Rev. Gregory Jensen

The Rev. Gregory Jensen is a psychologist of religion and a priest of the Archdiocese of Washington, D.C. (Orthodox Church in America). He also blogs at Koinonia and The American Orthodox Institute. Fr. Gregory was a Lone Mountain Fellow with the Bozeman, Mont.-based Property and Environmental Research Center (PERC) during the summer of 2013.

Posts by Rev. Gregory Jensen

Canons and Guns: An Eastern Orthodox Response to a HuffPo Writer

Several of my friends on Facebook pages posted a link to David Dunn’s Huffington Post essay on gun control (An Eastern Orthodox Case for Banning Assault Weapons). As Dylan Pahman posted earlier today, Dunn, an Eastern Orthodox Christian, is to be commended for bringing the tradition of the Orthodox Church into conversation with contemporary issues such as gun control. Continue Reading...

Review: AEI’s Common Sense Concept Series

Over the last several years I find myself more and more being drawn into conversation about religion—specifically, Orthodox Christianity—and economics. Originally, my interest in the economic side of the conversation was minimal. Continue Reading...

Debt, Credit and the Virtuous Life

This week’s Acton Commentary: Our economic life is concerned with more than just the objective exchange of goods and services. Far from being morally neutral, it is an expression of how we understand our dependence on God and neighbor and is the means by which we fulfill, or not, our obligations toward them. Continue Reading...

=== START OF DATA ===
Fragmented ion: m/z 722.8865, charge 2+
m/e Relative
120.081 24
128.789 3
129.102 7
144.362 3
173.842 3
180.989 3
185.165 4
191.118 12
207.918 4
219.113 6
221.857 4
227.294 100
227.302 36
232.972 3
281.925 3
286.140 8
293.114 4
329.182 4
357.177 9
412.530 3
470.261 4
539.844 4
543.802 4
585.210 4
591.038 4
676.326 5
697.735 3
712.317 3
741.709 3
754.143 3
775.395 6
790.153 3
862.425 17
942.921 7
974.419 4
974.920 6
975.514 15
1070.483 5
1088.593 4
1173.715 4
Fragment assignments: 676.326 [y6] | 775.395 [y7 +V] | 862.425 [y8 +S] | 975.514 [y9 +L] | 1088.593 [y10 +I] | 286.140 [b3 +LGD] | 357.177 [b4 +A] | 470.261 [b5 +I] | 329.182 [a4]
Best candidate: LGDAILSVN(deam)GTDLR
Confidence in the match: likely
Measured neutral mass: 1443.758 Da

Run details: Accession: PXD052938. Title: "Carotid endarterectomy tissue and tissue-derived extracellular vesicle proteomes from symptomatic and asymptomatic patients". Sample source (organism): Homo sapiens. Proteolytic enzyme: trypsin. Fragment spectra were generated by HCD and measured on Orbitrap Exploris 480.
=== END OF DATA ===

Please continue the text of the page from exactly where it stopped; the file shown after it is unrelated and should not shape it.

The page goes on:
The Perils of Obedience

On his blog, Marginal Revolution, Tyler Cowan links to an article about game show, The Game Of Death, that was recently broadcast on French television. According to the article (“Torture ‘Game Show’ Draws Nazi Comparison“) the program, “had all the trappings of a traditional television quiz show, with a roaring crowd and a glamorous and well-known hostess.” For all that it appeared to be a typical game show, what “contestants . Continue Reading...

Review: An Orthodox Christian Natural Law Witness

Like many, my first encounter with Orthodox theology was intoxicating. Here, finally, in the works of thinkers such as Vladimir Lossky, John Meyendorf and Alexander Schmemann and others I found an intellectually rigorous approach to theology that was biblical and patristic in its sources, mystical in its orientation and beautiful in its language. Continue Reading...